A jury awarded $60.7 million to moving and storage company PODS Enterprises Inc. in a federal trademark lawsuit against competitor U-Haul International Inc.

The jury delivered its verdict Sept. 25, finding that U-Haul’s use of the terms “pod” and “pods” to describe its U-Box portable storage product infringed on PODS’ trademarks.

“We are very happy for PODS and very appreciative for the time and effort the jury put into the case,” said Jonathan Sbar, an attorney for PODS.

“The jury found that the trademark was famous and determined that it was not generic,” Sbar said. “It is certainly an important finding for PODS, which considers the trademark to be a very valuable asset.”

Sbar is a partner at Tampa, FL-based law firm Rocke McLean Sbar. The lead attorney for PODS was Charles E. Cantine of New York City law firm Stroock & Stroock & Lavan.

The two-week trial was conducted in U.S. District Court in Tampa.

PODS filed its lawsuit against U-Haul in 2012.

Both sides respond

Representatives of PODS and U-Haul issued statements to local media following the verdict.

“PODS is the genuine brand leader in the containerized moving and storage industry and the jury’s finding recognizes that the PODS brand has become famous nationwide,” Aaron Parker Sr., senior vice president and general counsel at PODS, said in a statement to the Tampa Bay Business Journal.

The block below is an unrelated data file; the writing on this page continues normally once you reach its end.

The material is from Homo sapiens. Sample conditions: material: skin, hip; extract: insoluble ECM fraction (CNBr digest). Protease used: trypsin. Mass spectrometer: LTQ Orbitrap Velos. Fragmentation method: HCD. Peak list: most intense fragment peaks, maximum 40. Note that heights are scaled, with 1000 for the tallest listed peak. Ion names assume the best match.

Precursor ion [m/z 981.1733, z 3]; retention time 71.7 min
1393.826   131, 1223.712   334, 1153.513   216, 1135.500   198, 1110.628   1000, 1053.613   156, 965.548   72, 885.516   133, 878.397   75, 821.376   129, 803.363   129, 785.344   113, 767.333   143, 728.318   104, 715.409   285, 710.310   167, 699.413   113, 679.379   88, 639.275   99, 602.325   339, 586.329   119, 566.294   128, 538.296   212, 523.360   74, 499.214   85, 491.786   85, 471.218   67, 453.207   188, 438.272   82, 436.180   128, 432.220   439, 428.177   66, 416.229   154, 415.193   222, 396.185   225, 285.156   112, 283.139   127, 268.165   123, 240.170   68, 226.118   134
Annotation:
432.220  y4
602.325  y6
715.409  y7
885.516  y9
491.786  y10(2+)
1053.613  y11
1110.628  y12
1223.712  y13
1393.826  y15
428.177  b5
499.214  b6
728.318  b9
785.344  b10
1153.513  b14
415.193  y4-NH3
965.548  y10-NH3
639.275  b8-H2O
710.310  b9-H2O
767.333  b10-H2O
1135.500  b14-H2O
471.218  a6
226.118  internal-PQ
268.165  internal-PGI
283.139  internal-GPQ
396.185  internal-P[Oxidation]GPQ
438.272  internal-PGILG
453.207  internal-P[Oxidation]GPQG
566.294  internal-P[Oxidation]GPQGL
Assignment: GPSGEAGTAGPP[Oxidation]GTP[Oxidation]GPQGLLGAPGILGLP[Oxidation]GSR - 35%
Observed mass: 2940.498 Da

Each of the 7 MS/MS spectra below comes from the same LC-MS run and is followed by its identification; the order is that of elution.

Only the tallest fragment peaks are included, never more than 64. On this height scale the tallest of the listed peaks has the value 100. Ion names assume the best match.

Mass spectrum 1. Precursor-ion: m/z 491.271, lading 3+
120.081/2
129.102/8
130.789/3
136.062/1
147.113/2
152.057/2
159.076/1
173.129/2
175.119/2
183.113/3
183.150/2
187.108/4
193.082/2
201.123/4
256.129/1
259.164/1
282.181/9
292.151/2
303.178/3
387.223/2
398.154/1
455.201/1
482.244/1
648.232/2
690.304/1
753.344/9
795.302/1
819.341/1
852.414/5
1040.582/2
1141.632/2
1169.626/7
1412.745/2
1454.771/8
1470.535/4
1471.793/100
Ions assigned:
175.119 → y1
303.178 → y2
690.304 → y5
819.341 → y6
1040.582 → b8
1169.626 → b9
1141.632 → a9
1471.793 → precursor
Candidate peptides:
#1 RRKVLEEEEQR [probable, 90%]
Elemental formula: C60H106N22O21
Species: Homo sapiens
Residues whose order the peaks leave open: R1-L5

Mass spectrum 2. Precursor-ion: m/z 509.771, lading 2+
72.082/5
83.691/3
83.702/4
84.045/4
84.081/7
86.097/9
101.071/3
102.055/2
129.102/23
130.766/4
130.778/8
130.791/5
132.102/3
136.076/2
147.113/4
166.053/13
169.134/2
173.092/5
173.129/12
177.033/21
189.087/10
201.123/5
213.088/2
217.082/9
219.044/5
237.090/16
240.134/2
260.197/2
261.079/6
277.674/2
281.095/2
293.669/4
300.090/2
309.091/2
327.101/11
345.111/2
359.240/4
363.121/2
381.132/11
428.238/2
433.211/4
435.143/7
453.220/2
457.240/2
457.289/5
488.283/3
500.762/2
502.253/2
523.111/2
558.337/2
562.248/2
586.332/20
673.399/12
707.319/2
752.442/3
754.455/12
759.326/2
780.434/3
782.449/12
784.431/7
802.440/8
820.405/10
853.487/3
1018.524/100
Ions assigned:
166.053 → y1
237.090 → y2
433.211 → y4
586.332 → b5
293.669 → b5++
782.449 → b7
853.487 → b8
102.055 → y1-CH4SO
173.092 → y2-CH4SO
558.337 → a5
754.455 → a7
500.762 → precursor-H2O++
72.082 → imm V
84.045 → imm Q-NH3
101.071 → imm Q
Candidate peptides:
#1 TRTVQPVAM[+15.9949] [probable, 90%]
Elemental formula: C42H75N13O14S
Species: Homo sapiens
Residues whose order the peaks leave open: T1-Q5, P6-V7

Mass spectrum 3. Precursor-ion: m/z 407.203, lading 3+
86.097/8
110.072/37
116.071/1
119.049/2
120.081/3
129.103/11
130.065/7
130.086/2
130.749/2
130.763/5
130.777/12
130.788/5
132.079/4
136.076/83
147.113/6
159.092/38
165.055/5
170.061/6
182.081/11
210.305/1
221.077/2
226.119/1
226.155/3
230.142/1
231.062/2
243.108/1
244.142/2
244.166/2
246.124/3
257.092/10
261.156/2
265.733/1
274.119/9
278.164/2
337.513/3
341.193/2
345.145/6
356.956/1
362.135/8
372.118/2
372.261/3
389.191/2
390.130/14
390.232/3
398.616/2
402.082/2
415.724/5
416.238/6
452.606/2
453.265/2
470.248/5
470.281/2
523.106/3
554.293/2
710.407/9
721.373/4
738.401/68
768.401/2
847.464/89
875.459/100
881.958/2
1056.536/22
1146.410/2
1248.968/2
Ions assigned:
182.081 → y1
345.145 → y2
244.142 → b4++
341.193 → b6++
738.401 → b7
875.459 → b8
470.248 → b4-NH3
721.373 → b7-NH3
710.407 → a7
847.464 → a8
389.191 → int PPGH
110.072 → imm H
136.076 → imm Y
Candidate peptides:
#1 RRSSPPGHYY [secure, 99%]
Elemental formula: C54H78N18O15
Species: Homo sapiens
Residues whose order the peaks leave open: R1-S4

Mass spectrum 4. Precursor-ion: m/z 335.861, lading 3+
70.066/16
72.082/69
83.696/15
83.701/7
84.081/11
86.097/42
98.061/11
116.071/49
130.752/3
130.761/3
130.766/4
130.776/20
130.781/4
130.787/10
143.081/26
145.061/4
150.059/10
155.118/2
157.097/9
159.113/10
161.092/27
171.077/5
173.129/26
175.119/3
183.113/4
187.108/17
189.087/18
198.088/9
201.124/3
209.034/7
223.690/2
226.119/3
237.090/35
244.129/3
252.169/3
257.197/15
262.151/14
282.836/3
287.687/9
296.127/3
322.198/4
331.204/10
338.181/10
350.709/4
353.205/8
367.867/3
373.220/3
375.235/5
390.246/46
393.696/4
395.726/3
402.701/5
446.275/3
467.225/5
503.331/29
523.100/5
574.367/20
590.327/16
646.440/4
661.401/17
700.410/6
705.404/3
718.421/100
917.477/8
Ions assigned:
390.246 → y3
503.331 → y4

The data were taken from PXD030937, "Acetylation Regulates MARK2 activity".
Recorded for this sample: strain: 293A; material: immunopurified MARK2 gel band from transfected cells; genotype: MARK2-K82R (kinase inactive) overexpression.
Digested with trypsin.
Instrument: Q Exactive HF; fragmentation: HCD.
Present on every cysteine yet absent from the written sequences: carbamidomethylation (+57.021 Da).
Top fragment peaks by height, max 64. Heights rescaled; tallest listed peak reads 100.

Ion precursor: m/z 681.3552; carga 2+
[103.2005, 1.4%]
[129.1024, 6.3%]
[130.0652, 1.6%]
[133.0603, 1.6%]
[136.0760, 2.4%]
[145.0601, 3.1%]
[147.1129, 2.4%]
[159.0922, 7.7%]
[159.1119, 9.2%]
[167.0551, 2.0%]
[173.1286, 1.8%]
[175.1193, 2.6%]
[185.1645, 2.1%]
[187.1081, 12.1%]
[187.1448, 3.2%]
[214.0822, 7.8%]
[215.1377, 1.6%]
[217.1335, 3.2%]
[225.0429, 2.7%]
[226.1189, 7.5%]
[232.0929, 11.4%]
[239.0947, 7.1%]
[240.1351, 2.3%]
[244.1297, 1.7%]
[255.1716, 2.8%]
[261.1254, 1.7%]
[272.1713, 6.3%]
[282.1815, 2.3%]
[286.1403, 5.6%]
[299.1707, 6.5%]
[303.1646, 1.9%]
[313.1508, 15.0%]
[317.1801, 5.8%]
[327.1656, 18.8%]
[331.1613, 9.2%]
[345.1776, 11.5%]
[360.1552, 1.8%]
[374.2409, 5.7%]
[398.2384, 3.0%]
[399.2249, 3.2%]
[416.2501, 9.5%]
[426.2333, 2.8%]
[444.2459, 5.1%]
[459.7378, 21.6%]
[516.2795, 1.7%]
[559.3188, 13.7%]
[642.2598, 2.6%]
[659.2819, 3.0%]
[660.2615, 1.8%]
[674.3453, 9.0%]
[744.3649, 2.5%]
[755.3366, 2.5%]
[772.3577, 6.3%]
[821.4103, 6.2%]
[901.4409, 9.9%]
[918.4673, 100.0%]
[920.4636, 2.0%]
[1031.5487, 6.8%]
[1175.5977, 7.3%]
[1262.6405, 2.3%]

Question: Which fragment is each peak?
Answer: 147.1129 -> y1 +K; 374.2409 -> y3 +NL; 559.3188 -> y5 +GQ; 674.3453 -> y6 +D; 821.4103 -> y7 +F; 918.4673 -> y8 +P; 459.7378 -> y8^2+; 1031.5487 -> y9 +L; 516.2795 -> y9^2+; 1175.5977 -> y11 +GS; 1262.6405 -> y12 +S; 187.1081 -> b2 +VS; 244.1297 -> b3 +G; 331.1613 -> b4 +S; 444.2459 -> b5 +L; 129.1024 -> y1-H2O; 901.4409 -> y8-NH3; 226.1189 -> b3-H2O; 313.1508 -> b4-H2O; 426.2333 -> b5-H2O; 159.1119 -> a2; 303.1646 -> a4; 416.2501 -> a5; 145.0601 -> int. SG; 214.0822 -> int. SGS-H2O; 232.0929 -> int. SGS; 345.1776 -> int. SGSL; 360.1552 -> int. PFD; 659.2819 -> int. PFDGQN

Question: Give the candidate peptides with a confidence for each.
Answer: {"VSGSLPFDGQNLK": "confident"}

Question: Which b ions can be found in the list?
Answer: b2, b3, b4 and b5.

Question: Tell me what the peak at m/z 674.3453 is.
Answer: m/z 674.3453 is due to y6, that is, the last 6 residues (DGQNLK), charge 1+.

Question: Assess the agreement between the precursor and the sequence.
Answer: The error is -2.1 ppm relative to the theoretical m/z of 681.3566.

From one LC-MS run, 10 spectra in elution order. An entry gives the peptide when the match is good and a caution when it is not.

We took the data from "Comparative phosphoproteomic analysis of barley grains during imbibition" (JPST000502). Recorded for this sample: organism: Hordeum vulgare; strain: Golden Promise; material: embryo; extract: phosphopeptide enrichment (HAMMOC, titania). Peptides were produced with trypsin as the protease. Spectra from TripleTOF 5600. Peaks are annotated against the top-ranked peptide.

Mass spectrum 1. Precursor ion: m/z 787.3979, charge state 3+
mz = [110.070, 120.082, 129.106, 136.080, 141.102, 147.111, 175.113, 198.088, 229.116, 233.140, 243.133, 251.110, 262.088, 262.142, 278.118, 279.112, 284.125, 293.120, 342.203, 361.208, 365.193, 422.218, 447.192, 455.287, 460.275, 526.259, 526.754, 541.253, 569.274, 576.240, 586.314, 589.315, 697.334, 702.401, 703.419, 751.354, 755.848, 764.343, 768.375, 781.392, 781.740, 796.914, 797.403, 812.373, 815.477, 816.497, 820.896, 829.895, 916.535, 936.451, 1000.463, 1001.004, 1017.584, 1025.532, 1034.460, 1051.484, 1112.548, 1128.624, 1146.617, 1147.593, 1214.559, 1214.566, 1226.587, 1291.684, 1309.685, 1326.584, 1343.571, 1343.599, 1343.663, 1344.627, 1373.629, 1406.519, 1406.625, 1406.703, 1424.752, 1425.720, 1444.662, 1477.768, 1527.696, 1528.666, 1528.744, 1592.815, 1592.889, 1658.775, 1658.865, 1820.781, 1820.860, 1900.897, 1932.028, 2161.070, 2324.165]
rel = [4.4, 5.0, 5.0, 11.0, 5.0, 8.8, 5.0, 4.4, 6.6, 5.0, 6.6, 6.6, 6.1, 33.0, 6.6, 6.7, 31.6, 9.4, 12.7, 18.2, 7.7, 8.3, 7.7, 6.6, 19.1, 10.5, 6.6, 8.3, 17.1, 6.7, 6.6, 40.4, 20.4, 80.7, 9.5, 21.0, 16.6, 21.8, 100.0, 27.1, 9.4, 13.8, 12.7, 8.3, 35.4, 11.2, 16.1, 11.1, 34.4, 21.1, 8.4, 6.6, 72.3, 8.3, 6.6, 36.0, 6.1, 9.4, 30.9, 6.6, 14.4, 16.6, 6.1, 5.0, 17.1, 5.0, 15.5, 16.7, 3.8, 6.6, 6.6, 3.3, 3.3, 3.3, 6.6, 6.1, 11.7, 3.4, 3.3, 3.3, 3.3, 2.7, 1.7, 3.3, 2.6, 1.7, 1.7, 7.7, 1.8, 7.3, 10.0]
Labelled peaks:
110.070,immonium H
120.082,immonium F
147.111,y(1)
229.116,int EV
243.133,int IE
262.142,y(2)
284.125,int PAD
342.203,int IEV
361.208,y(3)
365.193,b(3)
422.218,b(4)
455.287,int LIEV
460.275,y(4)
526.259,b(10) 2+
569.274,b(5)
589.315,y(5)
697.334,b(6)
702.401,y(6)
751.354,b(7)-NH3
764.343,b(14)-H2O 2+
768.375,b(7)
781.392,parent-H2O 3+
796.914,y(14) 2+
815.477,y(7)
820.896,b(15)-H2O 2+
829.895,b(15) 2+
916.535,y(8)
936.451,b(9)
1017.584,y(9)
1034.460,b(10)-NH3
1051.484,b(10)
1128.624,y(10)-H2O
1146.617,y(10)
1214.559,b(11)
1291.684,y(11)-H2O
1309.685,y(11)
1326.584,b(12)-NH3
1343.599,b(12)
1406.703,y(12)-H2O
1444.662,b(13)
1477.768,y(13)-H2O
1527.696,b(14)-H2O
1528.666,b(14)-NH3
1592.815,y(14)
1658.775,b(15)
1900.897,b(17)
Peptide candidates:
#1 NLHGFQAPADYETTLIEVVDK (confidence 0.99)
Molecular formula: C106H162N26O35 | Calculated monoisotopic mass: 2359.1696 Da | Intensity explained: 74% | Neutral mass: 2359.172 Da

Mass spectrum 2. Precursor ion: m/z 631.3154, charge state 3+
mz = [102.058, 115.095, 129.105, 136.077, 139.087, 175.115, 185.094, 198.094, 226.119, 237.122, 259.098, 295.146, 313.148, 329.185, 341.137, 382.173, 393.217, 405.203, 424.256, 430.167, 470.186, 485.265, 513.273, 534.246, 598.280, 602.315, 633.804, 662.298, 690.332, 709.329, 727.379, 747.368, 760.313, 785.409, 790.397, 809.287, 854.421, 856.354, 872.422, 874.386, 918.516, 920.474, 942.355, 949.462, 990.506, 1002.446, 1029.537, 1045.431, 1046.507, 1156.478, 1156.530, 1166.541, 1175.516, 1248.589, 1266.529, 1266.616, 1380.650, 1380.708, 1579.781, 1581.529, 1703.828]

PODS is based in Clearwater, FL.

In a statement to the Tampa Bay Times, U-Haul spokesman Sebastien Reyes said: “U-Haul International is disappointed in the jury’s verdict in the lawsuit brought by PODS Enterprises Inc. … . U-Haul respects the legal process, even when it is disappointed with the results, and it will continue to work within that process in this case.”

Phoenix-based U-Haul is owned by Amerco, based in Reno, NV.

As of Sept. 26, U-Haul still was using the terms “pod” and “pods.”

‘Genericide’ avoided

The verdict saves the PODS trademark from “genericide,” a term used to describe the loss of legal protection of a trademark because of common usage. Among the trademarks that have passed into commonly used language are escalator, dry ice and kerosene.

As of Sept. 26, U-Haul was using the words “pod” and “pods” on its website. If U-Haul does not voluntarily stop using those terms, attorneys for PODS may have to file for a formal injunction — a court order barring U-Haul from using the terms.

It’s uncertain whether U-Haul will appeal the verdict.

PODS had sought $170 million in damages, but it was awarded less than half of that amount. Jurors awarded $45 million for actual damages caused by U-Haul’s use of the trademark. They awarded another $15.7 million, representing the amount of U-Haul profit that could be attributed to use of the trademarked terms. PODS sued U-Haul in 2012.

“We asked for more damages than were ultimately awarded, but we are happy that the client prevailed,” Sbar said.

Alexander Harris